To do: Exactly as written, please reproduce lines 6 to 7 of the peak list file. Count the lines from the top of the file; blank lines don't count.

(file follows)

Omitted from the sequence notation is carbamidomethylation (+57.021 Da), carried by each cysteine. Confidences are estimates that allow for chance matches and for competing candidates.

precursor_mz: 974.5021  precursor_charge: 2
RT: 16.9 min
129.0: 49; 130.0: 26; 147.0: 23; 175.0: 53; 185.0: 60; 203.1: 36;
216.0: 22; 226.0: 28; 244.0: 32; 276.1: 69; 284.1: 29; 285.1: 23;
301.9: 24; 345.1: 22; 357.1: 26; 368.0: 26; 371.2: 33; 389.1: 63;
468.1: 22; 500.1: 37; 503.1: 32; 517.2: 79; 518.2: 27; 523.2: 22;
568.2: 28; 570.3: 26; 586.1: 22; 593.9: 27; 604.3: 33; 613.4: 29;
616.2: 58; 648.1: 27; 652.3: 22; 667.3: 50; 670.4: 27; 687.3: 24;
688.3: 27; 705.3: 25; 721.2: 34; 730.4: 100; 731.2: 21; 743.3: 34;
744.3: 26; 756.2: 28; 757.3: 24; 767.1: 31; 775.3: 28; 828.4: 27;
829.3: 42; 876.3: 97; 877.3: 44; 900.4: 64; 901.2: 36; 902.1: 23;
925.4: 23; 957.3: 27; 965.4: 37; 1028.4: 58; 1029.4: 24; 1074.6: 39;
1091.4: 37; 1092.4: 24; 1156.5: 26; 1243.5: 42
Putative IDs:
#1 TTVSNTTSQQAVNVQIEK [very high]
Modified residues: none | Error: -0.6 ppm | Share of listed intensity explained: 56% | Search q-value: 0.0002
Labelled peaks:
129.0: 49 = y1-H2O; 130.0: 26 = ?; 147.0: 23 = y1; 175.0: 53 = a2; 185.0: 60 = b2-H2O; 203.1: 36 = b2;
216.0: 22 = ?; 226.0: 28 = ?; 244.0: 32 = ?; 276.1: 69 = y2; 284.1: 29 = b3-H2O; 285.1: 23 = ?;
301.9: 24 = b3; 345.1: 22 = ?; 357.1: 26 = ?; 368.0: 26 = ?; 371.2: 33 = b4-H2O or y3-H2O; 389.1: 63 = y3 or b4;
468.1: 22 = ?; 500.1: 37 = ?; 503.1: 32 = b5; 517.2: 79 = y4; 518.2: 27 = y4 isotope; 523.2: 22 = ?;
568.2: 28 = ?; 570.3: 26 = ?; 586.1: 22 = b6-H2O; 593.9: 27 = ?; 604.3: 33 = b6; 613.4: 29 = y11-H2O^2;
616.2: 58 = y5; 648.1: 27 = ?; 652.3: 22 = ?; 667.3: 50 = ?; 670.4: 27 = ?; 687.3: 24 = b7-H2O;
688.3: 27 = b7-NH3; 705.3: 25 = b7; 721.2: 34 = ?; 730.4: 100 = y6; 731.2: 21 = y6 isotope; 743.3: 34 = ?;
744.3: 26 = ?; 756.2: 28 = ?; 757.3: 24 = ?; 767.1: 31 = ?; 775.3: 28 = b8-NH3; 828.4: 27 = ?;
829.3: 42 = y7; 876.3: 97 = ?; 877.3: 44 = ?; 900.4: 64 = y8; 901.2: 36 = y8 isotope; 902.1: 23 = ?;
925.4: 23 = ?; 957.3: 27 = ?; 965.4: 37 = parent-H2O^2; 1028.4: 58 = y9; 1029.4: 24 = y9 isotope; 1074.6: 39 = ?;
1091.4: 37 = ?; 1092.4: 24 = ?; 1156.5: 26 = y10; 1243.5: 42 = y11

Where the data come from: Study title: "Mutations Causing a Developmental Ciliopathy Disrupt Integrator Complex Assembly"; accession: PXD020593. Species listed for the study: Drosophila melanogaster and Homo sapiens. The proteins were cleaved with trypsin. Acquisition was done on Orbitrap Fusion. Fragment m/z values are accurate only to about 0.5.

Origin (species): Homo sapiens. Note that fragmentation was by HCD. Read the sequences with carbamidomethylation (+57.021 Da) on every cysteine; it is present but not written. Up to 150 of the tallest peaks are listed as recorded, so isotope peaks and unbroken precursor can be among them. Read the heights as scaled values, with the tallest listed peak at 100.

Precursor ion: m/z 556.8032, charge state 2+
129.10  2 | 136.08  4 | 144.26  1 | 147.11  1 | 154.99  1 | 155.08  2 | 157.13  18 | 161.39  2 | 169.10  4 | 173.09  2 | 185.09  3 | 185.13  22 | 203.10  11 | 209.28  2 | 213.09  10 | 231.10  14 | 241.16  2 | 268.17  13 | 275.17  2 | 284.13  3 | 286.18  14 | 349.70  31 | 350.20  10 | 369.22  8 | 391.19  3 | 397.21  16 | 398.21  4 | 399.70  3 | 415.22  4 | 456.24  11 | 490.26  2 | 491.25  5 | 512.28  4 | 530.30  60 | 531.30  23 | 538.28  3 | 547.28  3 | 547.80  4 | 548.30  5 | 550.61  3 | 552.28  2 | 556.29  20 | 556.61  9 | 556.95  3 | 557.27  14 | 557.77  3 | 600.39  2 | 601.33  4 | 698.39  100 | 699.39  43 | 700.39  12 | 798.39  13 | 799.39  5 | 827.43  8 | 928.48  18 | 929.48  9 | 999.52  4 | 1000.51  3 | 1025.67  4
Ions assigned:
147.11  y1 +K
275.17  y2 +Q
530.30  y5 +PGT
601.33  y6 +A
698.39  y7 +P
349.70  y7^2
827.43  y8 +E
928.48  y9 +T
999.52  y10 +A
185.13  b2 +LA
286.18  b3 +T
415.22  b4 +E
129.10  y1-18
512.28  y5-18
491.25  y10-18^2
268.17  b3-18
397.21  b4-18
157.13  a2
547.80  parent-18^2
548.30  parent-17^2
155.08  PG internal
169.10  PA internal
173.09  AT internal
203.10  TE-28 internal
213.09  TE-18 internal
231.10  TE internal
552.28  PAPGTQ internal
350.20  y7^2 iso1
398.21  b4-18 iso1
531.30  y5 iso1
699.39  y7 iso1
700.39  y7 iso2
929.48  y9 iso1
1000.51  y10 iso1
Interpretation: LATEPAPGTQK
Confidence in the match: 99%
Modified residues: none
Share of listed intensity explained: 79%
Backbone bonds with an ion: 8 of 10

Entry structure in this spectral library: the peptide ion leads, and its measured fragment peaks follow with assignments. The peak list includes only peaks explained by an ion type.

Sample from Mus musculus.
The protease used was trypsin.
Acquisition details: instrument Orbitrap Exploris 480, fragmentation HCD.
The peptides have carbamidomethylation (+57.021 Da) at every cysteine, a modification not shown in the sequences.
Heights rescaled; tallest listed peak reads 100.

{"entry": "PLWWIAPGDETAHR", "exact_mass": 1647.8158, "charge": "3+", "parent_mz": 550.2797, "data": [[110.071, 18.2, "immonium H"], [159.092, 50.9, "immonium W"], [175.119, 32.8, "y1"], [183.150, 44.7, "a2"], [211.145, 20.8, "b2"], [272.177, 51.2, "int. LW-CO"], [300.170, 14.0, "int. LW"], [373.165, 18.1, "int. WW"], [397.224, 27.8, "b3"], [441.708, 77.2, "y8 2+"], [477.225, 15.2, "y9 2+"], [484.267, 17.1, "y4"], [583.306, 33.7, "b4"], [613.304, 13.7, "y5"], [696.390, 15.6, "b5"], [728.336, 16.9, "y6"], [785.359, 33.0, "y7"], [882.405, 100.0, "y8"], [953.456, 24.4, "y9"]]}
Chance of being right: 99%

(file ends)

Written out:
301.9: 24; 345.1: 22; 357.1: 26; 368.0: 26; 371.2: 33; 389.1: 63;
468.1: 22; 500.1: 37; 503.1: 32; 517.2: 79; 518.2: 27; 523.2: 22;